by N. T. Brown
My mother once saw two bulldogs take down a cow. They got it by the neck and forced it to its knees. The cow tried to shake them off at first, but their jaws had locking mechanisms—my uncle had to wedge a steel bar between their teeth to make them let go. By then, the dogs were just as trapped as the cow. They would’ve sat there forever, jaws locked, unable to release. The cow was pretty much decapitated.
I was maybe a year old when that happened. The two dogs belonged to my father. Out back, behind the barn, he kept them in rows, chained to posts with no room to move around. They lay in their little plywood houses, and lapped from water bowls, and rolled in the dust. But they couldn’t touch each other. They stretched their chains as far as they could, snapping at one another, but their jaws closed just a few inches apart. It was maddening to them. They had no toys, nothing to do but eat and sleep and pace back and forth until they’d worn their little areas down to dirt, which turned to mud when it rained. The only time they left that place was to train, one at a time, or to fight.
Fights might take place anywhere. One time my father brought a dog named Champ all the way to New Orleans to take on another undefeated dog. Champ lived up to his name, and scored my father over ten thousand dollars. The old man retired him after that.
Not long after I could walk, he took me out back between the two rows of dogs—probably a dozen animals in all, six to a side. My father held my hand as we walked down the middle. Just as they couldn’t reach each other, the dogs couldn’t reach us, but the margin wasn’t big. They snarled and lunged at me from both sides. My father told me all their names. Champ, old and scarred, didn’t snap at us, but just sat there blinking his tiny black eyes, as though he knew his fighting days were officially over. Several of the others were his offspring. One of these, Squat Low, so named for her peculiar way of pissing, was a mean, thick-headed, tawny-colored bitch who continually brought in large sums of money. Next to her was a black dog my father called Nigger.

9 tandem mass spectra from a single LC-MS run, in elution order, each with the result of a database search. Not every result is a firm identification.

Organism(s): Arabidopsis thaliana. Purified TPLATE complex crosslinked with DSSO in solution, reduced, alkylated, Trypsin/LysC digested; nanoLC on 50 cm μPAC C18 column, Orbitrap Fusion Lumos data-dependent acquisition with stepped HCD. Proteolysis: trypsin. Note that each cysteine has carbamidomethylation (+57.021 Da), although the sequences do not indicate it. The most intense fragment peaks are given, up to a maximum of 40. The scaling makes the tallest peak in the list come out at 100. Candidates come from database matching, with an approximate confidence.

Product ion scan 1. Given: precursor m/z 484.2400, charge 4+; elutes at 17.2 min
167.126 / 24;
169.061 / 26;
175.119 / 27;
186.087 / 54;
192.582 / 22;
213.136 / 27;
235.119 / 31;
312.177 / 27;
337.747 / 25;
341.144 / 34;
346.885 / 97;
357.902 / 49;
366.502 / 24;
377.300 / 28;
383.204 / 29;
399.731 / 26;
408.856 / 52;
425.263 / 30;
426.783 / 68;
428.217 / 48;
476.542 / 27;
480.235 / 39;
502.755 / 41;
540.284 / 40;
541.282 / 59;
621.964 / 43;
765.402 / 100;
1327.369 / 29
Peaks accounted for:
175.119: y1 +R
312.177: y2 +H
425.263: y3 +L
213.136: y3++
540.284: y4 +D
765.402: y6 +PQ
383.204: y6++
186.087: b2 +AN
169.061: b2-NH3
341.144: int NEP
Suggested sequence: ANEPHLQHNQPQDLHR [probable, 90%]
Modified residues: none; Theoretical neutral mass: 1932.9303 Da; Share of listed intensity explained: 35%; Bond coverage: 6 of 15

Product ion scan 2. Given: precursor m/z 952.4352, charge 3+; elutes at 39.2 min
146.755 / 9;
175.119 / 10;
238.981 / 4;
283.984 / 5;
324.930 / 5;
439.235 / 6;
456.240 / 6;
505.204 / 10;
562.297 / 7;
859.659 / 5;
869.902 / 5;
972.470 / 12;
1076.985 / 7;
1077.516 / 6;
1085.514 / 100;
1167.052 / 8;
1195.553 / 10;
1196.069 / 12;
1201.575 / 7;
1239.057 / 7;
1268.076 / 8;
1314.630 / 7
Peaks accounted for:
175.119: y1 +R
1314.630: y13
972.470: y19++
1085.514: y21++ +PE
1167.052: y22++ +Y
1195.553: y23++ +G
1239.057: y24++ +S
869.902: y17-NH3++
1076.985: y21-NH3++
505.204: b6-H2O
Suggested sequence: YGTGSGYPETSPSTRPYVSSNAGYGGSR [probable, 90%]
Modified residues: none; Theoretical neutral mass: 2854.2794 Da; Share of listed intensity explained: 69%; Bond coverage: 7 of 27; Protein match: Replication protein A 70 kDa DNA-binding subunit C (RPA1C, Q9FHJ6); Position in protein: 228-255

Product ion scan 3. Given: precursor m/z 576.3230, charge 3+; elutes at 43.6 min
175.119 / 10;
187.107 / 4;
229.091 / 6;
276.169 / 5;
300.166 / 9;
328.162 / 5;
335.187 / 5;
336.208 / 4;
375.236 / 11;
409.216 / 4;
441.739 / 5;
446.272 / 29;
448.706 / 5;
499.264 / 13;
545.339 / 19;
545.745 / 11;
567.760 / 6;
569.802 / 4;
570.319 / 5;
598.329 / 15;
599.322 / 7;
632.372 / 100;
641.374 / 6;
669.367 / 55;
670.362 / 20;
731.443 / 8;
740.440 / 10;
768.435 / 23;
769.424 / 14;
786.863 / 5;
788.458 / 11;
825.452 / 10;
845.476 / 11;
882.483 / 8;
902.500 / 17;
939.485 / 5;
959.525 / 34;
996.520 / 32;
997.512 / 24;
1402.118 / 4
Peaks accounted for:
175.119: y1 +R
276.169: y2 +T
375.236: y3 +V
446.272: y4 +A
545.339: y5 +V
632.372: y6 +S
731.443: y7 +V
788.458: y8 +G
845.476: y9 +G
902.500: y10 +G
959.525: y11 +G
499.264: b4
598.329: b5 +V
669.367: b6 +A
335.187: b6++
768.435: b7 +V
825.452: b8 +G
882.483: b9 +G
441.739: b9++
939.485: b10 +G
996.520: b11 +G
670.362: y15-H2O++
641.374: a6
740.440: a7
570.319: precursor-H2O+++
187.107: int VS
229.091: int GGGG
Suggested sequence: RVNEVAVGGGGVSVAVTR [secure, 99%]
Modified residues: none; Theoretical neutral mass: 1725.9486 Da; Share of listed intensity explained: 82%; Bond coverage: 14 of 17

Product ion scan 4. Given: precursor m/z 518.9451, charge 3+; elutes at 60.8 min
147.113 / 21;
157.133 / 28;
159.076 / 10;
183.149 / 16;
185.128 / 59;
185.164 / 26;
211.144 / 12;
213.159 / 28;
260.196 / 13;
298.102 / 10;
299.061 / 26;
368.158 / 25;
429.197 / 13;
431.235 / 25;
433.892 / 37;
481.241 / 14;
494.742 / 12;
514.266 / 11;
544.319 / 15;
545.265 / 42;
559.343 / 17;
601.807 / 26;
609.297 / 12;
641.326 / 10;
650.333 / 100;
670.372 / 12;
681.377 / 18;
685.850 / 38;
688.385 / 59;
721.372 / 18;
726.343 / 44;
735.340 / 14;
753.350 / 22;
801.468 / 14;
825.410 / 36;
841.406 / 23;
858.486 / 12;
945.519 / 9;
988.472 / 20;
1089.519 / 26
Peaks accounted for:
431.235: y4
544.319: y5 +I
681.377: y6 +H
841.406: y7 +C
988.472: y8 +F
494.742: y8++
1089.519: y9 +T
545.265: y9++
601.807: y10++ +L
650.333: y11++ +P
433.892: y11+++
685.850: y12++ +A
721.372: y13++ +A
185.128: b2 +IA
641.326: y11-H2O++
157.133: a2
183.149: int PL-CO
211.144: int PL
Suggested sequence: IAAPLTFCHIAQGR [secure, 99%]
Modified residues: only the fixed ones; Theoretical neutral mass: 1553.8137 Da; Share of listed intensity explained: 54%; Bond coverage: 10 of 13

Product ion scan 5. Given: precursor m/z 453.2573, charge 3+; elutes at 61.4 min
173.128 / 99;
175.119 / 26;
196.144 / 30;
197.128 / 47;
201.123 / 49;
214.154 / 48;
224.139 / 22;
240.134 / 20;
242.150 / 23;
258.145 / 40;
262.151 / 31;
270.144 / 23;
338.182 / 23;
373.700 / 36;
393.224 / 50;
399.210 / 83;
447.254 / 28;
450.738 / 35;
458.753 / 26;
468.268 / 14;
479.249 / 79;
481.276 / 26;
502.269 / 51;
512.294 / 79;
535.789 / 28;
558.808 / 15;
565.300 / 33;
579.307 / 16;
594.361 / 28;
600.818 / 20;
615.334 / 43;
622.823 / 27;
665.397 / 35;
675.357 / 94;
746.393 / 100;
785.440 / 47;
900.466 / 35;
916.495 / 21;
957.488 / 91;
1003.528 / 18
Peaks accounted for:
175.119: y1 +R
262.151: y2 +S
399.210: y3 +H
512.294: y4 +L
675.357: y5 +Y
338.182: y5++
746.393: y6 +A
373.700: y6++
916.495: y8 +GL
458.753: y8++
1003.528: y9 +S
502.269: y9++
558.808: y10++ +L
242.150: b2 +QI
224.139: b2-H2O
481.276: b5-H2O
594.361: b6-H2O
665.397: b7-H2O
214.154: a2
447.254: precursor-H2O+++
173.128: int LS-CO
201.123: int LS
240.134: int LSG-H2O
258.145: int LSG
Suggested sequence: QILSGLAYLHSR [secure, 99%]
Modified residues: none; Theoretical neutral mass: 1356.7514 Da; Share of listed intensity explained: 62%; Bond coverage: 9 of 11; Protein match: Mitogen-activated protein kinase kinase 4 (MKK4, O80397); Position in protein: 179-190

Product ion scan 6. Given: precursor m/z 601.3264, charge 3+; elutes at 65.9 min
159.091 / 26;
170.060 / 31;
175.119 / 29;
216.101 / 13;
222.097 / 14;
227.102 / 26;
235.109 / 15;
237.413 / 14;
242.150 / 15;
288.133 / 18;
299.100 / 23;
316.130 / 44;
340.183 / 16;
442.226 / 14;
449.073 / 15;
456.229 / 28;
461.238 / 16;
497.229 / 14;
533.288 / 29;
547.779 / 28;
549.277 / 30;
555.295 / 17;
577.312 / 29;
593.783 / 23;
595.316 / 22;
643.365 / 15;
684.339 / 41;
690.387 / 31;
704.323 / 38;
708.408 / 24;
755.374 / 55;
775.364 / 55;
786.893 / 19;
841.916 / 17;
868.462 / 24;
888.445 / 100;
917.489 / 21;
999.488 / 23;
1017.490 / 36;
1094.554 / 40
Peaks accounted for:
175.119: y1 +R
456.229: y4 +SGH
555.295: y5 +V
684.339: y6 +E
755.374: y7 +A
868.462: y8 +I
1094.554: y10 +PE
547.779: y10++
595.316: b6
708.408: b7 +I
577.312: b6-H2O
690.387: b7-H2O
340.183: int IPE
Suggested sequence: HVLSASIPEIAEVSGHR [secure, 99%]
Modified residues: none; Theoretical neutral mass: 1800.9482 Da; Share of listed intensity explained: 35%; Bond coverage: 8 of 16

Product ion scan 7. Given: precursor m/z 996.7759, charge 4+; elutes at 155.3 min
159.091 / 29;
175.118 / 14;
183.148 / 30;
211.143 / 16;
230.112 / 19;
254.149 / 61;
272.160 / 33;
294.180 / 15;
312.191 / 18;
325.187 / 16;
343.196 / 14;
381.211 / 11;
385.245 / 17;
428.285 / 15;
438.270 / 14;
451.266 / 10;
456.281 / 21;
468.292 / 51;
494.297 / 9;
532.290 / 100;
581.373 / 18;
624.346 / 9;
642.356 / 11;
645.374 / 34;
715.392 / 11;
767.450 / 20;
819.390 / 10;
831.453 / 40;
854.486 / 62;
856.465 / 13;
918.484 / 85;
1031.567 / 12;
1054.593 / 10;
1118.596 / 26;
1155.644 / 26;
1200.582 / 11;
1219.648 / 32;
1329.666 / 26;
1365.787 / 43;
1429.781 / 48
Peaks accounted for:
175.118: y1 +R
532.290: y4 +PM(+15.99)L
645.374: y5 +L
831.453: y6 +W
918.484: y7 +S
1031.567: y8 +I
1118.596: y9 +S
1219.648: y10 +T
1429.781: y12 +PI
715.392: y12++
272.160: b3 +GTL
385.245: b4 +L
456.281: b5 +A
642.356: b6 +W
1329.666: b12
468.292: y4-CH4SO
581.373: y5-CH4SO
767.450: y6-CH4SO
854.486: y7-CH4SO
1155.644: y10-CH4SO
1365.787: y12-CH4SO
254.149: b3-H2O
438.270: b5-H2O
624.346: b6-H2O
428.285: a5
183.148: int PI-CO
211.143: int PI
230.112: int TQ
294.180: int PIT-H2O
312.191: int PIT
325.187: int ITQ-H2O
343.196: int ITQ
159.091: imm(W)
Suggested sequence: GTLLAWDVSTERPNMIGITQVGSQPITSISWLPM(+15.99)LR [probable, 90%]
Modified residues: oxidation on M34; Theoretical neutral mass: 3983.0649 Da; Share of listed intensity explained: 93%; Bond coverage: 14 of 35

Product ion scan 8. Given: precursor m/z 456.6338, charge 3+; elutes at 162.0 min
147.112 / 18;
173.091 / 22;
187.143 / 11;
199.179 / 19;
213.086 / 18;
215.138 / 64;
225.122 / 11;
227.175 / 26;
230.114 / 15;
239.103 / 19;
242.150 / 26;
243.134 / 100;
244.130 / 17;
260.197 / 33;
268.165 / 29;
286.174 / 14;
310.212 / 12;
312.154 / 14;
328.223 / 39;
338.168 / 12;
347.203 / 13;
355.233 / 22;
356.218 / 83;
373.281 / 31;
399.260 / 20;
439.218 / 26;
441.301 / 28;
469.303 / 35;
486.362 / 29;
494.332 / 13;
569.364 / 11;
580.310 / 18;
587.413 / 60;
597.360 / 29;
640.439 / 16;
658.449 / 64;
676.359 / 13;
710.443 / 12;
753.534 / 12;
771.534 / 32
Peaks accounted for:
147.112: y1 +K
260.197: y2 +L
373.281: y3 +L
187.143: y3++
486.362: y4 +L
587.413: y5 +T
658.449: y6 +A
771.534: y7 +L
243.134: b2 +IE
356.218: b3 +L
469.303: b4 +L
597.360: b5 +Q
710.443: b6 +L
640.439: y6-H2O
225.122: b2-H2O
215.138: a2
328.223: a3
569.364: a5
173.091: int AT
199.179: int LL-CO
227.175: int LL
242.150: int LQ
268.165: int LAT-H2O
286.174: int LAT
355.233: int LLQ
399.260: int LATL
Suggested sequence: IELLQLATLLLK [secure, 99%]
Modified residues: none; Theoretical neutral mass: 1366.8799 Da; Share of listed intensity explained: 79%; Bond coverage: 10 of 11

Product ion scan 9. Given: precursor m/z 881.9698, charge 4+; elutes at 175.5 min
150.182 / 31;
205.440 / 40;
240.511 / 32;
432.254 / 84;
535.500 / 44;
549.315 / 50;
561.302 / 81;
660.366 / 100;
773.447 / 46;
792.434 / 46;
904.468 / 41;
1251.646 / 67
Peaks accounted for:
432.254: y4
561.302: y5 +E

Finally, at the end of the row sat a new dog, a pup, maybe six months old. Black with a white spot on its side and a white diamond on its forehead. You want to name this one? my father said. This one here’s gonna bring in some real money.
I had been watching cartoons all morning. Spiderman, I said.
My father laughed. Spider, he said. Yeah. Spider. Good name, son.
* * *
We had a swing set in the yard: monkey bars, bucket seats, teeter-totter. One morning I sat poised at the top of the slide, ready to go headfirst into the grass, when something at the bottom stopped me. A long, crooked, yellow form, almost like a stick, with a pale pattern along its back. A snake.